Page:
Matthew Klein's article dubbed "Educated, Unemployed, and Frustrated," describes the plight of American young people looking for a job and a future. He notes that 21 percent of workers between ages 16 to 24 are unemployed. These, of course, are mostly not college graduates, although Klein strongly suggests that they are in a typical NYTimes manner. The truth is that college grads have a very low unemployment rate, less than 5 percent in the aggregate, while non college grads have five times that number. Klein doesn't bother to ask why?
Klein does note the burden of entitlements which systematically favor age over youth, but that doesn't explain why young folks are struggling so in the job market, especially those without a college degree. Perhaps, he should look at some of the other editorials that grace the NY Times -- the ones that support employer mandates, the ones that suggest that all business folks are crooks, the ones that support higher taxes for employers, the ones that support Obamacare and other back breaking mandates on business, the ones that encourage frivolous lawsuits aimed at deep-pocket business when business is not really the offender, and on and on.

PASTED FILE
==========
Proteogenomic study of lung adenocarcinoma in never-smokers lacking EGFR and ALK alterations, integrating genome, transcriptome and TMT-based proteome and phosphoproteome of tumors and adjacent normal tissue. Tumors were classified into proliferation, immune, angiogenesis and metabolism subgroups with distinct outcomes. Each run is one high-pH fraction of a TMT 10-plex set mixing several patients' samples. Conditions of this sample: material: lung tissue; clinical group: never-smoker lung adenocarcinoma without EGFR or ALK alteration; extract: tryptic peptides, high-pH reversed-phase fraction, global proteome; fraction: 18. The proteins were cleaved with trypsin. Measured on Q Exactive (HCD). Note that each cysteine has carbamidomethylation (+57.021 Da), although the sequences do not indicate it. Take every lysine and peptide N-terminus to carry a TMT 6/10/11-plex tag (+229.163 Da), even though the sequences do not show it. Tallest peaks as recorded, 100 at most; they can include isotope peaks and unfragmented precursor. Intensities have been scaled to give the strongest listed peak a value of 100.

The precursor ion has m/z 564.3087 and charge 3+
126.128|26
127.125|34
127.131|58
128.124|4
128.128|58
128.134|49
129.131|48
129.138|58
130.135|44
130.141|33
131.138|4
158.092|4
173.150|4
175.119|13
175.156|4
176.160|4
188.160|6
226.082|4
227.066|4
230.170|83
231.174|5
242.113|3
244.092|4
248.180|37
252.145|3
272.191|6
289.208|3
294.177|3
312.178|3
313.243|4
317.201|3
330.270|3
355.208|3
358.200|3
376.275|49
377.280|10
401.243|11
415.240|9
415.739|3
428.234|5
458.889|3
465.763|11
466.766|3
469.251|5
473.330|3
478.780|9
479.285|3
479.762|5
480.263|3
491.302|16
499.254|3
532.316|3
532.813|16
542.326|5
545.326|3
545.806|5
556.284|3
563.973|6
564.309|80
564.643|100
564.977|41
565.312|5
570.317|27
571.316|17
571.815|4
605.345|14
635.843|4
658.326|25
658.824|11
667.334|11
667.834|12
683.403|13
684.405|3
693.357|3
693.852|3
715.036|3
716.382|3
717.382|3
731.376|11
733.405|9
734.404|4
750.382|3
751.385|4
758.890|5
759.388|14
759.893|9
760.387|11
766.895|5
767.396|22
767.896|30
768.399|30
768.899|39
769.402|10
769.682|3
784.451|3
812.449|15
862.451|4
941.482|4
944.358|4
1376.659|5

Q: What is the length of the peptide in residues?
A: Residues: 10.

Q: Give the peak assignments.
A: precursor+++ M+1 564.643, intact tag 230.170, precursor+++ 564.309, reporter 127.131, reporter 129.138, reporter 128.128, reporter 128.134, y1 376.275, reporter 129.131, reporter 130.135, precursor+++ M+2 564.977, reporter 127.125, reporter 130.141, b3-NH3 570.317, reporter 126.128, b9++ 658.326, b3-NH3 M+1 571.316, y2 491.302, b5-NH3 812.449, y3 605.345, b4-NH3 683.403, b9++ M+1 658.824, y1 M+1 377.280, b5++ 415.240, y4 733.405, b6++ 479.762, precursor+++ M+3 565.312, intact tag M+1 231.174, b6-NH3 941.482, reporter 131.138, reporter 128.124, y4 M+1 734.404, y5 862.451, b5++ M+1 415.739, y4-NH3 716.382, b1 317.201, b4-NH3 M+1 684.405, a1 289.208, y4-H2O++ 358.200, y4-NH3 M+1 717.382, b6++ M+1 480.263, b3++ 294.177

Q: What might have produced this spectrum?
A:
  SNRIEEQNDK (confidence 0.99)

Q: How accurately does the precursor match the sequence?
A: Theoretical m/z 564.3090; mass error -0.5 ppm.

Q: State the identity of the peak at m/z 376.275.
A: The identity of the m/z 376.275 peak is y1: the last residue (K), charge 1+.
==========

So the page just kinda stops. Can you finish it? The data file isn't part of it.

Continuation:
The answer is simple. We have priced these young folks out of the market. Who can afford to hire them. Not American business. The rest of the world, fortunately for them, unfortunately for us, does not load up employees with goodies that need to be financed by those who hire them (except in Europe, where young people face the same dismal future as our own). If you increase the price of something, people want less of it. Employees are no different than anything else.